ColumbiaMagazine.com
Printed from:

Welcome to Columbia Magazine  
 
























 
Friends Haskin Coomer and his black bear Hobart

By Linda Waggener

Every now and again we revisit popular news items and this one cropped up again to capture fun memories today -- the 1960s photo that Eddie Kessler shared of Haskin Coomer and his black bear Hobart.

Two letters from eye-witnesses told more of the story.


Patricia Squires Franklin recalls Hobart

"Haskin Coomer's bear spent a great deal of time in my front yard when I was a child at 707 Walker ST, directly across the street from Haskin's Service Station & City Supply Co.

During the summer months Haskin would bring the bear over to our front yard and chain him up to a walnut tree in the corner of the yard where people traveling Hwy 61 from Louisville etc going to Lake Cumberland would see it and stop.

Heaven only knows how many orange sodas he would sell a day when people would stop. My Dad, Roscoe Squires, would get such a kick from watching people when they would stop and from listening to some of the tales Haskin used to tell. -- Patricia Franklin

Don Allen, grandson of Vasco and Pearl Coomer shared this memory:

That bear (Hobart) came down a tree and grabbed me from behind once and started rolling me around (playing with me) after I had been watching it in a tree. BR>My grandfather, Vasco Coomer, grabbed a stick and had to hit it while the owner yelled at it to let me go.

I got a couple of small cuts and got shots at the local doctor in Columbia but wasn't really hurt.

Everyone laughed about it afterwards and said my feet were moving like Fred Flinstone in the cartoon while I was trying to get away.

I have fond memories of that bear doing that and drinking orange soda pop.
-Don Allen

Click here to visit archives of Bear Board news.


This story was posted on 2017-09-17 16:27:46
Printable: this page is now automatically formatted for printing.
Have comments or corrections for this story? Use our contact form and let us know.


 

To sponsor news and features on ColumbiaMagazine, please use our contact form.

Revisting Haskin & Hobart



2017-09-17 - Columbia, KY - Photo From the collection of Eddie Kessler.
Near as we can tell, it's been seven years or so since Columbiamagazine.com shared Adair County's most famous bear, Hobart, shown in the photo drinking an orange soda pop held by his friend Haskin Coomer. The two are standing in front of the family business, Haskin Coomer and Son. According to letters shared, Haskin was a consummate marketer, knowing that if he chained the bear by the road in front of his store, many people would stop and buy soda pop while they inquired about the live bear out front. - LW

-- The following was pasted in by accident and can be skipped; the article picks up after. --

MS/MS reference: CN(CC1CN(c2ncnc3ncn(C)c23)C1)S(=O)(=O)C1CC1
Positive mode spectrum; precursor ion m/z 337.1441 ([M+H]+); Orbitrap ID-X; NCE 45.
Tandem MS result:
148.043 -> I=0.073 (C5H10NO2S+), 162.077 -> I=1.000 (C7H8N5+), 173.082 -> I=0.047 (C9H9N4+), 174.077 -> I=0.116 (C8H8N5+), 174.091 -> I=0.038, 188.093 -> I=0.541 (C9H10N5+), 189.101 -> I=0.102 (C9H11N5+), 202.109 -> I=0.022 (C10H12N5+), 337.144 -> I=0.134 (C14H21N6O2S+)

Read More... | Comments? | Click here to share, print, or bookmark this photo.



 























 
 
Quick Links to Popular Features


 

ColumbiaMagazine.com content is available as an RSS/XML feed for your RSS reader or other news aggregator.
Use the following link: http://www.columbiamagazine.com/columbiamagazinerss.php.

Contact us: Columbia Magazine and columbiamagazine.com are published by D'Zine, Ltd., PO Box 906, Columbia, KY 42728.
Phone: 270-250-2730 Fax: 270-751-0401


Please use our contact page, or send questions about technical issues with this site to webmaster@columbiamagazine.com. All logos and trademarks used on this site are property of their respective owners. All comments remain the property and responsibility of their posters, all articles and photos remain the property of their creators, and all the rest is copyright 1995-Present by Columbia! Magazine and D'Zine, Ltd. Privacy policy: use of this site requires no sharing of information. Voluntarily shared information may be published and made available to the public on this site and/or stored electronically. Anonymous submissions will be subject to additional verification. Cookies are not required to use our site. However, if you have cookies enabled in your web browser, some of our advertisers may use cookies for interest-based advertising across multiple domains. For more information about third-party advertising, visit the NAI web privacy site.